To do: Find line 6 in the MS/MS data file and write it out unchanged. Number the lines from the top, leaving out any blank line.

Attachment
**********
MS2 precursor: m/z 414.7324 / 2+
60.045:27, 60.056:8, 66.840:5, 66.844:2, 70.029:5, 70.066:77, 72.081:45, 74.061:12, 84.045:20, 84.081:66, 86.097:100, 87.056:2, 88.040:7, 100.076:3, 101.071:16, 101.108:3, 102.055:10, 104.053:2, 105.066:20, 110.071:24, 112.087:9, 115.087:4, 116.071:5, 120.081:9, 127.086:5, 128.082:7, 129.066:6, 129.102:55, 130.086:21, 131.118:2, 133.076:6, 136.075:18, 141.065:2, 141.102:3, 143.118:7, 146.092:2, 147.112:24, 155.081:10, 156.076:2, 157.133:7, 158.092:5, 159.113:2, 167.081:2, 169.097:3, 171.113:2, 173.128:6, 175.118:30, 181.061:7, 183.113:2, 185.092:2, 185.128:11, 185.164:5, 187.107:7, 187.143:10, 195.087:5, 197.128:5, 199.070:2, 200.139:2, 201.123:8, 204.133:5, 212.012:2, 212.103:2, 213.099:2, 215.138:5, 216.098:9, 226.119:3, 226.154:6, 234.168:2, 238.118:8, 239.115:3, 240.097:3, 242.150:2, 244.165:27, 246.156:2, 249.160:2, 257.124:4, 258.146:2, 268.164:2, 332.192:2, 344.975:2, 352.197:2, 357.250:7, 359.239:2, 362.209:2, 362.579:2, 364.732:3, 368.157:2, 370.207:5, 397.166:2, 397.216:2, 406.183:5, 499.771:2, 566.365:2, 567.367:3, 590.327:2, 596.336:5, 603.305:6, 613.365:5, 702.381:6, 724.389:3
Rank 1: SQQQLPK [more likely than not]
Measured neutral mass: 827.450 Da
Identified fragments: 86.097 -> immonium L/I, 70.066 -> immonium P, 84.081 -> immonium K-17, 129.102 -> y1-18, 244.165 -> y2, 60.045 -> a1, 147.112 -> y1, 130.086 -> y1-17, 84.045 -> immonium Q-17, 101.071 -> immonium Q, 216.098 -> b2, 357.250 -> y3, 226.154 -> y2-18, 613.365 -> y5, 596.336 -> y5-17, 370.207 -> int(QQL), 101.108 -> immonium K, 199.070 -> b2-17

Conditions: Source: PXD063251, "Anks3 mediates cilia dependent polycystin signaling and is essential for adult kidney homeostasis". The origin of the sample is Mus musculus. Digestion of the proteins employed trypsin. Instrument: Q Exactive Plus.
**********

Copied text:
Conditions: Source: PXD063251, "Anks3 mediates cilia dependent polycystin signaling and is essential for adult kidney homeostasis". The origin of the sample is Mus musculus. Digestion of the proteins employed trypsin. Instrument: Q Exactive Plus.